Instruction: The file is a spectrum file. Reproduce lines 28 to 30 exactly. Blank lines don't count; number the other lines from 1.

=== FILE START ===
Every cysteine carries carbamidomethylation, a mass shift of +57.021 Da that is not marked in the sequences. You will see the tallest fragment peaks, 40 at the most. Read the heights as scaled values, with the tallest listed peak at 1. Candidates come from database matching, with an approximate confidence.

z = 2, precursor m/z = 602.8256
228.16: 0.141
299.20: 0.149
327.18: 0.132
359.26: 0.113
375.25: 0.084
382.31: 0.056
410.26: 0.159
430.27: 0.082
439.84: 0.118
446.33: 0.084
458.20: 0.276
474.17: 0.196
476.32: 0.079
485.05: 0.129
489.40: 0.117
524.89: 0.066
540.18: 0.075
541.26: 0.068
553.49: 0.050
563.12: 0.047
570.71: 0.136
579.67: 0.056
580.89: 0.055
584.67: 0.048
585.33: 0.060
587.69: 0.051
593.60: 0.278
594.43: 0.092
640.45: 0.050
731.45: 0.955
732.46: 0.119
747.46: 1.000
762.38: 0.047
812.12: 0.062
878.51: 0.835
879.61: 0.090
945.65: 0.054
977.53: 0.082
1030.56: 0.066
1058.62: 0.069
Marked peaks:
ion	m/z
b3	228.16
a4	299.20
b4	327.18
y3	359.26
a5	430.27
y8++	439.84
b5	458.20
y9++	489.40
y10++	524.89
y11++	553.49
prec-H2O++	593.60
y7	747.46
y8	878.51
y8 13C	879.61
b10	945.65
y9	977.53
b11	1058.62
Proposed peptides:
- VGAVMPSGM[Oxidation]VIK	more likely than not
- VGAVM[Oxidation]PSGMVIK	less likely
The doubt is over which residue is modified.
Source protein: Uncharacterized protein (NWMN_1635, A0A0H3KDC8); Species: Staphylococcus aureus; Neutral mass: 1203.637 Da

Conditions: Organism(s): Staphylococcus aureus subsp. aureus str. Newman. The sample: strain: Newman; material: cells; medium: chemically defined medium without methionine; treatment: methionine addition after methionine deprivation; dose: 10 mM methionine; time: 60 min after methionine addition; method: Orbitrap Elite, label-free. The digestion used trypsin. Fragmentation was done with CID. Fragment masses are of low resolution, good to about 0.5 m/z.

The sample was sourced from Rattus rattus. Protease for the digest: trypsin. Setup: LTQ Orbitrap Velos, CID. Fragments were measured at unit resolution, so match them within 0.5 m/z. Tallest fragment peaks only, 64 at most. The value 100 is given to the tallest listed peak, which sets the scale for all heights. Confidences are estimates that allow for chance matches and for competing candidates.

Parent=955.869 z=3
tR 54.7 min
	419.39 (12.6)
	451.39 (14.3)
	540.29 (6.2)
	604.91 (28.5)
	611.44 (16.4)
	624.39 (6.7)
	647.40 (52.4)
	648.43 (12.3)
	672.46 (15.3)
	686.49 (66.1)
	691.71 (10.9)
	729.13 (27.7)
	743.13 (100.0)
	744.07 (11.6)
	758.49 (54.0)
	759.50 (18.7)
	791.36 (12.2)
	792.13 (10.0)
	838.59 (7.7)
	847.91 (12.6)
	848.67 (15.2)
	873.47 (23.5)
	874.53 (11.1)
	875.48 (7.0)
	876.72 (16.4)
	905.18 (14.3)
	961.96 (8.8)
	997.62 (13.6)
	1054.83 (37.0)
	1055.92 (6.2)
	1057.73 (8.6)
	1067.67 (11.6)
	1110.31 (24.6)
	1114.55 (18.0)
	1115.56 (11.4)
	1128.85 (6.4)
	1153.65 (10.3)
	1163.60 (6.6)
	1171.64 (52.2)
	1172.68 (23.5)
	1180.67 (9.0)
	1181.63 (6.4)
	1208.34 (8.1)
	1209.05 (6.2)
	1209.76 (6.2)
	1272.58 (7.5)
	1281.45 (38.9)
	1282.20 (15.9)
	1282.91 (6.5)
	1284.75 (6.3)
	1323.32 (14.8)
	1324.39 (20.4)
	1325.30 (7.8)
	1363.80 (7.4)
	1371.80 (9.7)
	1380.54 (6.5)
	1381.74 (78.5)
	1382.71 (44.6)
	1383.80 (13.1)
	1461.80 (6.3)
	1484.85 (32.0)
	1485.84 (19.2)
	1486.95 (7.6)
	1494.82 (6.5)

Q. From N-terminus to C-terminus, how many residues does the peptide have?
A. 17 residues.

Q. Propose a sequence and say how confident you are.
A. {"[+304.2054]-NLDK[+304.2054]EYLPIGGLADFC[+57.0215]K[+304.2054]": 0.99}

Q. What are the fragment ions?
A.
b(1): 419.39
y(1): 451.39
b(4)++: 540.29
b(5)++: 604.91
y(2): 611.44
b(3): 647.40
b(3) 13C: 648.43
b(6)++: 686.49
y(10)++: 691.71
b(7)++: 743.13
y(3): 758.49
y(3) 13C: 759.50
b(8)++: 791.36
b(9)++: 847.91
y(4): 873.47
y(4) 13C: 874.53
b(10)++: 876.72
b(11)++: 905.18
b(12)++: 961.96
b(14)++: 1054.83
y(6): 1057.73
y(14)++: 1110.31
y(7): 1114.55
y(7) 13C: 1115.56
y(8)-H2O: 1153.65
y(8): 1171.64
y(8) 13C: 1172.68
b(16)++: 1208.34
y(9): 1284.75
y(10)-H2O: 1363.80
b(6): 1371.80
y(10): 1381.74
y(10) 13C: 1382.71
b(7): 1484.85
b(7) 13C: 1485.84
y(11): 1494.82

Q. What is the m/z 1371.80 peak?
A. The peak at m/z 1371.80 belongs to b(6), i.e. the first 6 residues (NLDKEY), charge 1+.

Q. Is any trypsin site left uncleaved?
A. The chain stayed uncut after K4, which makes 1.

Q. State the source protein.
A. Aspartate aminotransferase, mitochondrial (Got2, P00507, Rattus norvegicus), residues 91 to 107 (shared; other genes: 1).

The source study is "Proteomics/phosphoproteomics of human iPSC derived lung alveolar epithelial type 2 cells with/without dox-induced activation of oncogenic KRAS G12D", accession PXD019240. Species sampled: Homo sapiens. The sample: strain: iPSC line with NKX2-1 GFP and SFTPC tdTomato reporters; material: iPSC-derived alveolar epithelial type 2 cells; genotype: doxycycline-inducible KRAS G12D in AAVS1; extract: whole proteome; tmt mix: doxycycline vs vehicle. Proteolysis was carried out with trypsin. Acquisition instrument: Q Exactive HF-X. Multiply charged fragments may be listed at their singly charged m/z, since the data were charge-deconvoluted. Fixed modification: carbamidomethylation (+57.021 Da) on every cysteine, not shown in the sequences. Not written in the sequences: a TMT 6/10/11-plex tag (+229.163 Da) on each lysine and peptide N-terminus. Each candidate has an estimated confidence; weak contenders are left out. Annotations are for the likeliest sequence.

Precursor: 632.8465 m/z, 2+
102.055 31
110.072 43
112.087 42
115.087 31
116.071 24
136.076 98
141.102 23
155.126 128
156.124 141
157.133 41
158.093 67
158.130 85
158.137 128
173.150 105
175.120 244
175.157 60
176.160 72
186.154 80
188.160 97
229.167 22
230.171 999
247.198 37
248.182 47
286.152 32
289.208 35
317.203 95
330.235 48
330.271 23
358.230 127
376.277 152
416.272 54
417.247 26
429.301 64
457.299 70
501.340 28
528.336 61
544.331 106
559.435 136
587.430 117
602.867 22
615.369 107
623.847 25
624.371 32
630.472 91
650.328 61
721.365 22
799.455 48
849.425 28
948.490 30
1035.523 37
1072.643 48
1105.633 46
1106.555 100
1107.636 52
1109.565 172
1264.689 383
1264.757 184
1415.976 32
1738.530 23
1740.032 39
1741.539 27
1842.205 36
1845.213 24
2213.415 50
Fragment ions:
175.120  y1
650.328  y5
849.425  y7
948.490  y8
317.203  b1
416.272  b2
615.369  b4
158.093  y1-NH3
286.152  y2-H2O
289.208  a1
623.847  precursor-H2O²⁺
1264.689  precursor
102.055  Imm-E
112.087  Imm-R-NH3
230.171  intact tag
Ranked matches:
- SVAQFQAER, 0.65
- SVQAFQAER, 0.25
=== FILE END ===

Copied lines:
587.69: 0.051
593.60: 0.278
594.43: 0.092